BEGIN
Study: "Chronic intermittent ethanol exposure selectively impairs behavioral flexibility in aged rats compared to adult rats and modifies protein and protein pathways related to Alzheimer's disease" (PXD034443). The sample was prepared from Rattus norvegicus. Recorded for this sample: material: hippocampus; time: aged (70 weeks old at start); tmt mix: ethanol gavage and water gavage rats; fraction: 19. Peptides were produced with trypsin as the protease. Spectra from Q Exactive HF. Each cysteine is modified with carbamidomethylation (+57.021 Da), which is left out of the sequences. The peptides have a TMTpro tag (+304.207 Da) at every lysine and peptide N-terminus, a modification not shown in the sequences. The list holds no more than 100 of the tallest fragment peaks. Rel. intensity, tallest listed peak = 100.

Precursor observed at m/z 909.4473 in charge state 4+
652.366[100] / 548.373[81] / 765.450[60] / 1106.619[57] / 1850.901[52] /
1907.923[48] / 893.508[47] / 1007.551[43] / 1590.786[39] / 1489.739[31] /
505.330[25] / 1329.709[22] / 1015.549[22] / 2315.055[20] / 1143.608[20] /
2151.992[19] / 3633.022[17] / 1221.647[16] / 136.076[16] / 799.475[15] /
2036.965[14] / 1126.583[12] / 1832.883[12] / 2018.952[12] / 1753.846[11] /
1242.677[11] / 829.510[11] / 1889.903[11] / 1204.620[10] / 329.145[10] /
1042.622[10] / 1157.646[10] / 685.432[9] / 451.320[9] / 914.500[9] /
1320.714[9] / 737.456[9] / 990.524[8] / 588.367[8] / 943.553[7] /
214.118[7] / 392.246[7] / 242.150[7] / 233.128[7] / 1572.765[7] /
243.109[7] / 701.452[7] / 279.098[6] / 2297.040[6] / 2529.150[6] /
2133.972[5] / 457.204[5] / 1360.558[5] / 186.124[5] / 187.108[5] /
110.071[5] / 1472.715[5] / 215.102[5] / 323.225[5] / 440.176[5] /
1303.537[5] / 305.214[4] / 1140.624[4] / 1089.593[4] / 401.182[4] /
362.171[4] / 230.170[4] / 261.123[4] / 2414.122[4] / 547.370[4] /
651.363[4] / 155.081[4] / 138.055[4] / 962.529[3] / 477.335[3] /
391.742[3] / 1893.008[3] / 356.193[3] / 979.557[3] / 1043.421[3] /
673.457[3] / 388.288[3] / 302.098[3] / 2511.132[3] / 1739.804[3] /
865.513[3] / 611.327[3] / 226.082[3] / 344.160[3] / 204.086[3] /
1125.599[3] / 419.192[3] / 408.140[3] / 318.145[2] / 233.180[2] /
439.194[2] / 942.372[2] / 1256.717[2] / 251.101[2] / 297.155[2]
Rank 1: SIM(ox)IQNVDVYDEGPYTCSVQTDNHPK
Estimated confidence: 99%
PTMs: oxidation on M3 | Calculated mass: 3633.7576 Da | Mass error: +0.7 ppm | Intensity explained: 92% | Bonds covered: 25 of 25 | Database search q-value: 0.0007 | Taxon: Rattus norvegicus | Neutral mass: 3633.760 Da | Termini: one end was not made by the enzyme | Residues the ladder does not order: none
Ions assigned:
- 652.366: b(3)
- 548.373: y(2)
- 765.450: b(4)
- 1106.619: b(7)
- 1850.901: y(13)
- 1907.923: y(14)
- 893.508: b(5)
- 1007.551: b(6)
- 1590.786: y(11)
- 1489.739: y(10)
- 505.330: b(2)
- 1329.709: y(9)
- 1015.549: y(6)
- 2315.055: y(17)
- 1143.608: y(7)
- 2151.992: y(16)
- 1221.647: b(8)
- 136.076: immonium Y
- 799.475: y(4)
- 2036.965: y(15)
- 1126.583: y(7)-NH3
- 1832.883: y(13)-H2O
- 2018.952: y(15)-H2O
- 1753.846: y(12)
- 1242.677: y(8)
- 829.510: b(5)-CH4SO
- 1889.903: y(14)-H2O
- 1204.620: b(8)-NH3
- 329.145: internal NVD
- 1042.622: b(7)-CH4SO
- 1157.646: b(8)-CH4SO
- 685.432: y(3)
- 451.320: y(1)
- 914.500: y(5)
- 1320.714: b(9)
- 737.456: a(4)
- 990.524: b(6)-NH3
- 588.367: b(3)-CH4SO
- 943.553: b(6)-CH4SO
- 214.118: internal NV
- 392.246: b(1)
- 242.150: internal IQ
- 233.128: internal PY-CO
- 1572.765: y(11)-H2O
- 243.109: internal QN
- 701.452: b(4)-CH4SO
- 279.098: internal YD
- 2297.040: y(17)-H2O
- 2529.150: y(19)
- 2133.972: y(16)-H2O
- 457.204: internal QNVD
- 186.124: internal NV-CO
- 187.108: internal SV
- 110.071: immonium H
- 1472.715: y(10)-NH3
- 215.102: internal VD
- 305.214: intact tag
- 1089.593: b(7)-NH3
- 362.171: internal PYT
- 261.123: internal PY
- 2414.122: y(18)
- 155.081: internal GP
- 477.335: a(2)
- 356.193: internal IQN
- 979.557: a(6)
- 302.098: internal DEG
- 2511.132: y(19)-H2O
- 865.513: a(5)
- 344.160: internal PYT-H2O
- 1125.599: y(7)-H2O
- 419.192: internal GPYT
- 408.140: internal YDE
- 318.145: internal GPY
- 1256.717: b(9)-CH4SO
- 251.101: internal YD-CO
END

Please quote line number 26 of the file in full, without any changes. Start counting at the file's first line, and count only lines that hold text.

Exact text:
Ions assigned: